Saying that they've done less with more couldn't be more accurate. Or more of an understatement, for that matter.
Shrouded behind the late December post-season runs of those they aim to become, the Detroit Lions have managed to notch three consecutive wins, including two on the road and two against playoff contenders. Although the final tally (the team could end the year 6-10 with a win on Sunday) might not be aesthetically pleasing, it speaks more to the club's progress and, most importantly, future.
They have one of those in Detroit, and it's bright.
The Lions have won this year without their starting quarterback, the defensive presence of Kyle Vanden Bosch, their perpetual placekicker, either of the top two running backs, all the while playing musical chairs in the secondary. They've managed to build a system that extracts success from cast-offs and otherwise unheralded athletes, grooming quantifiable depth that is shielded by a myriad of talent.
Basically, they're building an NFL team in Detroit. Finally.
Linebacker Bobby Carpenter, who was dispatched from Dallas and couldn't crack the rosters of Miami or St. Louis, led the team in tackles in Sunday's win over the Dolphins. He didn't even start the game. Nathan Vasher, considered a washed-up cornerback two years ago, picked off a pass and later body-slammed Miami running back Ronnie Brown to help preserve victory.
Neither player was employed at the start of the season.
Now they're just a couple of the many names that have helped fuel Detroit's end-of-season revival series; a testament to the work and scheme developed and catered to by coach Jim Schwartz, coordinators Gunther Cunningham and Scott Linehan, and the masterful eye of GM Martin Mayhew.
The chemistry between Detroit's front office and the team's coaches is particularly noteworthy, a seamless formula of working parts that has spun success from what appeared to be a destitute situation.
They've managed to take a pitiable past and injury-riddled campaign and create something worthwhile.
Chef Ramsay couldn't do more with less.
"The way you get guys up to speed is having consistent coaching," explained Schwartz. "Having an idea of what you want to do in your scheme, having good teaching techniques, and also having a plan and sort of sticking with it."
GM Martin Mayhew has been behind Detroit's acquisitions. The coaching staff has been behind the result.
"That makes it easier to plug guys in."
That might seem like a foreign concept around here.
Under former GM Matt Millen, the franchise wasted roster spots on blown draft picks and lemon free-agent acquisitions. And, under the multiple coaching changes, never appeared to establish any scheme. As Millen's pokes and prods turned into desperate risks and frantic prayers, the transient, ambiguous roster fed an incessant identity crisis. One that was defined only by failure.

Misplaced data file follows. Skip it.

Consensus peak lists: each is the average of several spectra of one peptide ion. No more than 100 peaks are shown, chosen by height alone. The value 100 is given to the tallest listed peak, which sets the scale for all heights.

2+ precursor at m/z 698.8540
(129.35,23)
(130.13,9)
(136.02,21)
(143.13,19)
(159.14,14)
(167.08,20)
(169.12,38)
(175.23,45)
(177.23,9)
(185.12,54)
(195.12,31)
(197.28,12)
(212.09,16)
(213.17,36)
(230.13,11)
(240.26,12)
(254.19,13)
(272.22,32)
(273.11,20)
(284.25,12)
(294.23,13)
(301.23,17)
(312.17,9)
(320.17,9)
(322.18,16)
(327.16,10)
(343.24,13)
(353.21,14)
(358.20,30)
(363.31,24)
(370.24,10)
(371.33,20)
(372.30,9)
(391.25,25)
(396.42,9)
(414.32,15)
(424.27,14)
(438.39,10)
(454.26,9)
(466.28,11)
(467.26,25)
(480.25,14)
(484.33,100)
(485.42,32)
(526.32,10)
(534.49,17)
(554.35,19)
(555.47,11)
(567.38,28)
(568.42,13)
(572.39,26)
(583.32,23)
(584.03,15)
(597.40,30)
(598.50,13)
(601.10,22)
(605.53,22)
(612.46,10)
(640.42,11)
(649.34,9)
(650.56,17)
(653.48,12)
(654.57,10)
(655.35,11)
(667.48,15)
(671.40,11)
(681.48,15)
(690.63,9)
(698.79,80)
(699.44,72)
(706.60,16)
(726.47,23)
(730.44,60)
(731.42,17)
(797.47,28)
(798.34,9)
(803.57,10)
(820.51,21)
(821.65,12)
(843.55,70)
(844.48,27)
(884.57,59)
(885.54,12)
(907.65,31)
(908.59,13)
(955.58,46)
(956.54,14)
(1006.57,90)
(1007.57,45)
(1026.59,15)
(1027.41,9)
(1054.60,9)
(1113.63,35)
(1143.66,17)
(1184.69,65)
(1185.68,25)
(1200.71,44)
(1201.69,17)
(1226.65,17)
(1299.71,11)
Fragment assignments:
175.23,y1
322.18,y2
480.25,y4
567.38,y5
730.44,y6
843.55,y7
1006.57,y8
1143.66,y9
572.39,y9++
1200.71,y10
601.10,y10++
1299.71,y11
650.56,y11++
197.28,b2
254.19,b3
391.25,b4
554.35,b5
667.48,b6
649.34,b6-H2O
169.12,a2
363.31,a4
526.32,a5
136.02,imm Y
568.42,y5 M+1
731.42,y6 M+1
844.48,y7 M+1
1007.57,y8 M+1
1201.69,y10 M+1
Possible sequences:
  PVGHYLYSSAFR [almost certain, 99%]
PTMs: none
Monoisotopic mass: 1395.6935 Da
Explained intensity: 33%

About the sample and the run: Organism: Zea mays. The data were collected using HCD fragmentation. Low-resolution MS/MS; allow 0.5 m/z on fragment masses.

The hard work of the last two years has finally restored what was left in disarray. The Lions made key acquisitions via the available channels entering 2010, and that roster proliferation continued throughout the season. Rather than each change resulting in haphazard placement and awkward faux pas, they've only added to a refreshing symmetry.
While a rather successful upheaval has been evident all season, the development of this franchise has been more defined in the past three weeks. Whatever they're doing, it appears to be working.
Although they remain a work-in-progress, the Detroit Lions finally have the most important part figured out: who they are.
Notebook (from TheSportsXchange):
"Anytime that you're a player and a coach, coming in and out of the stadium is sometimes a difficult thing," coach Jim Schwartz said. "People pay their money for tickets, and they can say about anything they want -- and you'd be surprised at some of the things that are said to you going in and coming out and on the sideline. But that's what fans do, and as coaches and as players we need to keep our composure."
Raiola was fined $7,500 in 2008 for making an obscene gesture at fans at Ford Field.
"There are not many teams that have had three-plus starts by three different quarterbacks going into a year and kept the production up," Schwartz said. "Like I said, that was a really good defense we played (Sunday), and we still managed to (prevail despite) some matchups that we weren't winning, particularly early in that game."
"I think both teams are familiar with each other. If anything, you can argue that it would favor them a little bit because we would have less time to prepare for their quarterback situation, whatever it is. We really won't know as we move on until much later in the week. ... Whether Brett Favre plays or not, whether it's (Joe) Webb, Patrick Ramsey -- all those things are question marks, and I think, from a preparation standpoint, in a strange sort of way it may actually favor them. But from a physical standpoint, it should favor us."